Take a long, deep puff on a cigarette: fill yourself up with its venomous smoke; let it touch the innermost convolutions of your lungs; then exhale it, slowly, past nose and lips in a swirling, expanding stream about your head. Tout est là. The smoke penetrates sharply, then exudes, softly envelops you in the experience of extending your body’s limits, no longer fixed by the margin of your skin. The tobacco’s vapor is atomized into atmosphere that halos your exterior form, after having been condensed within the cavities that harbor your most intimate interior. Joining inside and out, each puff is like total immersion: it baptizes the celebrant with the little flash of a renewed sensation, an instantaneous, fleeting body image of the unified Moi. An inhaling moment of concentration, centralizing the self to make it more dense, more opaquely present to itself, ecstatically in a smoky jag – as it grows increasingly tenuous, progressively less differentiated from the exterior world it becomes.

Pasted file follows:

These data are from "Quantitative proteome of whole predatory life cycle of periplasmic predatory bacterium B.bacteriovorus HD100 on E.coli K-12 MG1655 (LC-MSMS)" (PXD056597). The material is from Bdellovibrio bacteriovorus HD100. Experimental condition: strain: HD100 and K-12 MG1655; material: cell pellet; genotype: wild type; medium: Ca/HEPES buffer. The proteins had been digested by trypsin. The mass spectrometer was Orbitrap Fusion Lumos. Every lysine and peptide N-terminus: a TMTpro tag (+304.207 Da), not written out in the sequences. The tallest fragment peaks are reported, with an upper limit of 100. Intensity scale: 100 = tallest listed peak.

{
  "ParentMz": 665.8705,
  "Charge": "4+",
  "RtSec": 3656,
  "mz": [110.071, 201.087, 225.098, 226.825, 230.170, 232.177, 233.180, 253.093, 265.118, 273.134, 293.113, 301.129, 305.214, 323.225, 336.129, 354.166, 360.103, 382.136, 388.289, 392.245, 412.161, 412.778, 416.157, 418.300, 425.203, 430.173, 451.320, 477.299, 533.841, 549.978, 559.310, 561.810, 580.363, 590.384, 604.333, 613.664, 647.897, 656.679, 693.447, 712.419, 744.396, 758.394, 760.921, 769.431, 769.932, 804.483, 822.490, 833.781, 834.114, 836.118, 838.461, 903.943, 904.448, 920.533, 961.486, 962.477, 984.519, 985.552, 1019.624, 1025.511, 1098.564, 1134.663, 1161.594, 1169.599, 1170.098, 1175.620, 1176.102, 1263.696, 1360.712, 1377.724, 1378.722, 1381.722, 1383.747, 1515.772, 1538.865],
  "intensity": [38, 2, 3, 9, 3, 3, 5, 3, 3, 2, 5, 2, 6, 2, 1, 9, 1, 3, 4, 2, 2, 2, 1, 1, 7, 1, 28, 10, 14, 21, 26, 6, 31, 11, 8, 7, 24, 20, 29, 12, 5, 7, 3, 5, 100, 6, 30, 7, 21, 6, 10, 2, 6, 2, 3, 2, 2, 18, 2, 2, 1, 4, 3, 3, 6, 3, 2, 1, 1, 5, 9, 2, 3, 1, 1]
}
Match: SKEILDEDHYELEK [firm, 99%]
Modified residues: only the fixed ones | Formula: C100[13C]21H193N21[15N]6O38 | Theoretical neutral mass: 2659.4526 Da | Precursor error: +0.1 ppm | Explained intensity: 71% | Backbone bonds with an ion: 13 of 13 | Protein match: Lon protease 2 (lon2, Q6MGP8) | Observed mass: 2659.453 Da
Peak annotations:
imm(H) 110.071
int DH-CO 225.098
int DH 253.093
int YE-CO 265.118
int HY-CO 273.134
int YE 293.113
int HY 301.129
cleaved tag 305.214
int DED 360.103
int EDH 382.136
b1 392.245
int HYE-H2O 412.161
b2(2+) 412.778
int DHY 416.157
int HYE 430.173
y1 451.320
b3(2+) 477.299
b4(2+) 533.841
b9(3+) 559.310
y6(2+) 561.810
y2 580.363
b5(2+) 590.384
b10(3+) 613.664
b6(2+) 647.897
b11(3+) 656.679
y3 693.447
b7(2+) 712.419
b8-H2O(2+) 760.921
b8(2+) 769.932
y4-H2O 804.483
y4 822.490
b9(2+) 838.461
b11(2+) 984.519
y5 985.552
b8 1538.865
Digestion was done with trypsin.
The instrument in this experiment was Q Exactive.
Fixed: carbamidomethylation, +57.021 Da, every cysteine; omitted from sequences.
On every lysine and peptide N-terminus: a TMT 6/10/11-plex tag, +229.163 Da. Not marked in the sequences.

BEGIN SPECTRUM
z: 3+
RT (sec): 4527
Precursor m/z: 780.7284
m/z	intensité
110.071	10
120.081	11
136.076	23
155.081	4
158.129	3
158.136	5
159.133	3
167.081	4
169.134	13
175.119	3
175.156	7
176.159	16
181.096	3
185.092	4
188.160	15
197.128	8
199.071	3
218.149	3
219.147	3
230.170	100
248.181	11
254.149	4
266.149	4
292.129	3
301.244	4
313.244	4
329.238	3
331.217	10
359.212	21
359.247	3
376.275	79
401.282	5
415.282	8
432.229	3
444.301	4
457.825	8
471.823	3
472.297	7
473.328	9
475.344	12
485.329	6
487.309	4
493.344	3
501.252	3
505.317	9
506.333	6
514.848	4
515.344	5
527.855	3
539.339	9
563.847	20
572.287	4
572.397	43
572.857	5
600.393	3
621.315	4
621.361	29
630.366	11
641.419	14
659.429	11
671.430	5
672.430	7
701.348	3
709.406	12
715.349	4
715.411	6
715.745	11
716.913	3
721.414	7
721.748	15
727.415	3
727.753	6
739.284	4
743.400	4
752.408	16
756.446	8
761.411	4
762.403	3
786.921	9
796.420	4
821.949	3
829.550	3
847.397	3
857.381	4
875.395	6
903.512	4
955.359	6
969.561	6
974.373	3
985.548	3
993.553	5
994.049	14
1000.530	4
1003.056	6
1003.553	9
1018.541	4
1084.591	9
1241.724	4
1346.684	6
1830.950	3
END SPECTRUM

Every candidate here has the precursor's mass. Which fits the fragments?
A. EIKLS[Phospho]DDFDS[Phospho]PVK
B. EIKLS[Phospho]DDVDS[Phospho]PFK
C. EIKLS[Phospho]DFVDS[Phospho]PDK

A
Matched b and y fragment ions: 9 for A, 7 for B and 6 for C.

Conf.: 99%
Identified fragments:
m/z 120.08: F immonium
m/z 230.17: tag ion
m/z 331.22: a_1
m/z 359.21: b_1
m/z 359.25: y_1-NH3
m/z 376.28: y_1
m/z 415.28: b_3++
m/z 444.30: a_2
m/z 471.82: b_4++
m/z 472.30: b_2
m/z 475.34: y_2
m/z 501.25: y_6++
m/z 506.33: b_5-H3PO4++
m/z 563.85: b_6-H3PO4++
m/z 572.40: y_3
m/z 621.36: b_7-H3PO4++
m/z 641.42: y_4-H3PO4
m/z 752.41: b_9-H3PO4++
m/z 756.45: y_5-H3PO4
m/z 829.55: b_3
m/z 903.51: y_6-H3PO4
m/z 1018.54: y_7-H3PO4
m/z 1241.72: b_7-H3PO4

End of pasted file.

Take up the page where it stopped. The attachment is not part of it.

The double postulation of centralization and evaporation (which marks the rhythm of smoking, tapped out in every puff on a cigarette) has decisive psychological and aesthetic implications for poets, writes Baudelaire; it mimes the movement of the romantic lyric self, whose oscillation swings between the poles of fascinated immersion in the world and intense self-regard. In Baudelaire’s mythology, the worldly figure of poetic experience who best embodies those two impulses, simultaneously, is the dandy: he exercises the most cruel, centralizing aesthetic constraints over the most vaporous, immoral imagination. A continuous self-invention, the dandy is both ruthlessly rigorous and infinitely ephemeral, the subjective correlative of a sonnet’s mathematical effusions, or of the meticulously repeated satisfaction of a cigarette. The aesthetic religion of lyric dandyism, the morality of making a work of art out of a way of life, finds its most precious relic in the cigarette, whose invention roughly coincided with the invention, in 1830, of the Parnassian dandy, who called himself Art and whose doctrine was “Art for Art’s sake.”
Photo by Mary Kuzmenkova